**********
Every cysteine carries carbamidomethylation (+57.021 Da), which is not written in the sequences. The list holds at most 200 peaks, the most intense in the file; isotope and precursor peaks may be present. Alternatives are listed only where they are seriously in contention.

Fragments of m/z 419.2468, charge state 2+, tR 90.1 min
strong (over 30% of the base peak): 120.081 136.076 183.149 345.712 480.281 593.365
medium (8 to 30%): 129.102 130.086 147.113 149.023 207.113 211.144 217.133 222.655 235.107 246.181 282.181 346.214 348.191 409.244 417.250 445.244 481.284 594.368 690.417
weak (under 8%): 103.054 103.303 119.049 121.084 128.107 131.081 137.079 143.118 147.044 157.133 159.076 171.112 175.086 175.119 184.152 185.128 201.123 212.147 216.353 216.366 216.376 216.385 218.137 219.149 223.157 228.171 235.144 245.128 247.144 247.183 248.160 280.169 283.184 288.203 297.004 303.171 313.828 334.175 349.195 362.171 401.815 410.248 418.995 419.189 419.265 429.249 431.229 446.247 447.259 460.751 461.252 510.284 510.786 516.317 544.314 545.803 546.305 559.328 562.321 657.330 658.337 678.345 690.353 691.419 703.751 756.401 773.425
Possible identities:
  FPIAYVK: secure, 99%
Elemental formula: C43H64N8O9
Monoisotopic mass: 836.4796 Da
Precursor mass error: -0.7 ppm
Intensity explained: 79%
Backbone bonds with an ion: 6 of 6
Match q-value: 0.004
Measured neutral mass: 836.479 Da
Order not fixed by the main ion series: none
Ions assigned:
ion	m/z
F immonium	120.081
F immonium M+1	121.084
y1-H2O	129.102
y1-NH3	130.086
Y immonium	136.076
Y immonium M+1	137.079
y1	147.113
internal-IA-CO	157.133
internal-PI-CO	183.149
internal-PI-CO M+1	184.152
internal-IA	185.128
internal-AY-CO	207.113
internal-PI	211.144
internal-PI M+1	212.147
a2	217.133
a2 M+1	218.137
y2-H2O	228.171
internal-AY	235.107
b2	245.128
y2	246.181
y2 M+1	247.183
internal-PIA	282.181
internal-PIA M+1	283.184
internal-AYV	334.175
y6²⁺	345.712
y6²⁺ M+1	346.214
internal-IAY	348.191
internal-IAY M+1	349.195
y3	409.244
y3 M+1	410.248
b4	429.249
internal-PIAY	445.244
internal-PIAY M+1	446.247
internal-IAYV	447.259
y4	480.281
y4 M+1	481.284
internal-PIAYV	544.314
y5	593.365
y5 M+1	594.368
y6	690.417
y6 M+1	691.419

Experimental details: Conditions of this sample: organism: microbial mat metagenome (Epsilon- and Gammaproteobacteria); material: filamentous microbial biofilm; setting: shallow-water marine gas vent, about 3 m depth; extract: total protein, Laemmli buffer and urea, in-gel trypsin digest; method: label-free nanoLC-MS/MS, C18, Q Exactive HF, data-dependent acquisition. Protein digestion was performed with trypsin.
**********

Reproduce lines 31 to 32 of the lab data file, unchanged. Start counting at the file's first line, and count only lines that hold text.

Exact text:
internal-PI M+1	212.147
a2	217.133